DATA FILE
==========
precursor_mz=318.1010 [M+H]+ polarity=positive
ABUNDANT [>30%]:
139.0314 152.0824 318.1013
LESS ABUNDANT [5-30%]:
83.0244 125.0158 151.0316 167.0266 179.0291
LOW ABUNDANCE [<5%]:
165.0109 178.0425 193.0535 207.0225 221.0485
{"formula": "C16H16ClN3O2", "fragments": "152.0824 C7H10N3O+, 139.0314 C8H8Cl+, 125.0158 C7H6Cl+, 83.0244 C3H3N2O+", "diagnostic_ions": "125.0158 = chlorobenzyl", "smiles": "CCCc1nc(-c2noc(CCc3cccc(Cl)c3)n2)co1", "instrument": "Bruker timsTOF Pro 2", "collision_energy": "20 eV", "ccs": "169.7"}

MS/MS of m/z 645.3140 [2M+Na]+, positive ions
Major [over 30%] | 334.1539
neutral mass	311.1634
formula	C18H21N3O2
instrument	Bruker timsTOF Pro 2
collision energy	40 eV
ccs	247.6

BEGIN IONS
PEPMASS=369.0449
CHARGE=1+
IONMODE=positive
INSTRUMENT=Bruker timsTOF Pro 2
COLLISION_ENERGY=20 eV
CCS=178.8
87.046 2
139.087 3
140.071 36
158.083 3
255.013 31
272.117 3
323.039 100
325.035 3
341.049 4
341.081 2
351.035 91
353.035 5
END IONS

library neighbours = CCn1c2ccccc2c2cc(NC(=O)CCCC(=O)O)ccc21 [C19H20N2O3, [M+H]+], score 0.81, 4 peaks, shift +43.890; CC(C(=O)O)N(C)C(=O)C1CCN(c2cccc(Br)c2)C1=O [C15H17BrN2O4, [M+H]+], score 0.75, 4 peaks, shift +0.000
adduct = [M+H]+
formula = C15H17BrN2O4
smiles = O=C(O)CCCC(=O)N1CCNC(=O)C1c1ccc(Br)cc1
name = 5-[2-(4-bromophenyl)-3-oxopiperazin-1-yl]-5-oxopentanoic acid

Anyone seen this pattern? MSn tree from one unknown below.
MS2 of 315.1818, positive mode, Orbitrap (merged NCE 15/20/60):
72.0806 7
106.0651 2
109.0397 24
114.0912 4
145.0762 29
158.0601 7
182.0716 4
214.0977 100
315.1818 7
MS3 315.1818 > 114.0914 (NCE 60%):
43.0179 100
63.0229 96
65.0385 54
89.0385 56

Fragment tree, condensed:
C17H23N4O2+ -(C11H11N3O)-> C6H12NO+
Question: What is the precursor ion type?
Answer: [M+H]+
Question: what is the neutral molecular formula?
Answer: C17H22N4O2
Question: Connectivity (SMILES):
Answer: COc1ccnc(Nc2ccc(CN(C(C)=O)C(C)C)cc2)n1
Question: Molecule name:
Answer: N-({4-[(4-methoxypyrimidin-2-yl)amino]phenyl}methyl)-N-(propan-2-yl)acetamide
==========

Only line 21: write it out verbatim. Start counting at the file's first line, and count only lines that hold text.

COLLISION_ENERGY=20 eV